Thursday, July 11, 2013
There But For Fortune
I've written before about our corner store. Our beautiful, brand new Walgreens opened a few short years ago and it has been a great addition to the Village of Oakland Mills. I'm guessing it is a great convenience to guests and employees at the neighboring hotel, as well. The store is clean and well-stocked, the property is well-maintained, and none of the predictions of doom spread by its detractors have come true.
There's just one thing that troubles me, though. A whole group of people that I had never before seen in Columbia suddenly started appearing once the Walgreens opened. Not people like me--of course, that wouldn't trouble me--nor African-American and Hispanic classmates of Margo's, or their families. Not the general mix I see at the Food Lion and around the Village Center. No, these people are different. Their appearance both intrigues and upsets me.
They are the working poor. In some places they'd be derogatorily dismissed as "White Trash." I don't know where they were before the Walgreens opened. I don't know where they came from, but they are shopping at the corner of Thunder Hill and Route 175.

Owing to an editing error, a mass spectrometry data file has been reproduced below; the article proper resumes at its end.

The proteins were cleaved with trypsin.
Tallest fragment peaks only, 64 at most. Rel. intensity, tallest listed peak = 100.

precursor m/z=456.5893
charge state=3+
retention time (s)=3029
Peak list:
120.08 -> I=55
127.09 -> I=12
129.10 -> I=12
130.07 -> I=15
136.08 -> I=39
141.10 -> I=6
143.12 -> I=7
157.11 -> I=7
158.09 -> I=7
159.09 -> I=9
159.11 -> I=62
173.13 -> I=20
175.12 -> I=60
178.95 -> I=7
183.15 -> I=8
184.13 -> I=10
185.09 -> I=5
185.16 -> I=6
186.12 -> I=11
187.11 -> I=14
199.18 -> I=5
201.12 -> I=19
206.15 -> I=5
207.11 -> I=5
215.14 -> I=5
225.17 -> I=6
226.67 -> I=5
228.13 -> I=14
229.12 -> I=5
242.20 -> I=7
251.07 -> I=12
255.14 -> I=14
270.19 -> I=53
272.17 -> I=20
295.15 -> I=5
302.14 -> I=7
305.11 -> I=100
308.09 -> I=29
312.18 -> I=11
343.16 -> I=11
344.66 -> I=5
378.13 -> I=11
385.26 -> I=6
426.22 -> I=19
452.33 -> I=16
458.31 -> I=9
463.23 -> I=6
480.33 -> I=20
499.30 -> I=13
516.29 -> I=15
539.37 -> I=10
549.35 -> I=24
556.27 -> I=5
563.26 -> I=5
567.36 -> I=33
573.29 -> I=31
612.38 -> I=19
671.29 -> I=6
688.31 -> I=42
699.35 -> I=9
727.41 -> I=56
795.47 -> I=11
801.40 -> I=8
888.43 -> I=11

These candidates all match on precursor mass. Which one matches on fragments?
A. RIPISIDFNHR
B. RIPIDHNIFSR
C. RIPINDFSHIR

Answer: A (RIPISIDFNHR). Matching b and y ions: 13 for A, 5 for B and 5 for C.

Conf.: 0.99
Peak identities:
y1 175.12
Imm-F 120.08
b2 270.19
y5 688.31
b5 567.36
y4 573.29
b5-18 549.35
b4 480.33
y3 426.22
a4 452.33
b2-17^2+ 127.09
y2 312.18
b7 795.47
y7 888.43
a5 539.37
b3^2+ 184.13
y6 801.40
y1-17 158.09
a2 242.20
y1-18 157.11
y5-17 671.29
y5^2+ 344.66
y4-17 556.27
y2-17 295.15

Let me be clear. This is not the "bad element" that we were warned would flock to the new business on the corner. They are there spending money, comparing prices, clutching coupons and trying to make ends meet. But their appearance is so profoundly troubling to me because, in the sheltered life I lead in Columbia, I rarely see them.
In their faces you see suffering. Their skin is damaged from too much outdoor labor, or years of cigarette smoking. Their faces are misshapen from lack of dental care. Their posture has been compromised by years of menial labor. Their hands are broken and scarred from scrubbing, machine or factory work, heavy lifting, workplace accidents. Often you see years of pain and fatigue in the way they move.
"...I'll show you a young man
With many reasons why
There but for fortune, go you or I."
They are not like us.
Do you know the beautiful light in a child's eyes? The light of play, and wonder, and believing? It takes time, and energy, and adequate resources, and hope, and the power to make choices to nurture that light. These people live in a world where everything, everything is about to run out, about to be taken away. This is what it truly means to try to live without earning a living wage. Everything is decaying, corruptible, it is enslavement to fear and hopelessness.
We have nothing to fear from them but the irrational fear that we could become one of them, or the nagging fear of our own consciences: why am I so lucky? Why do I have choices when they do not?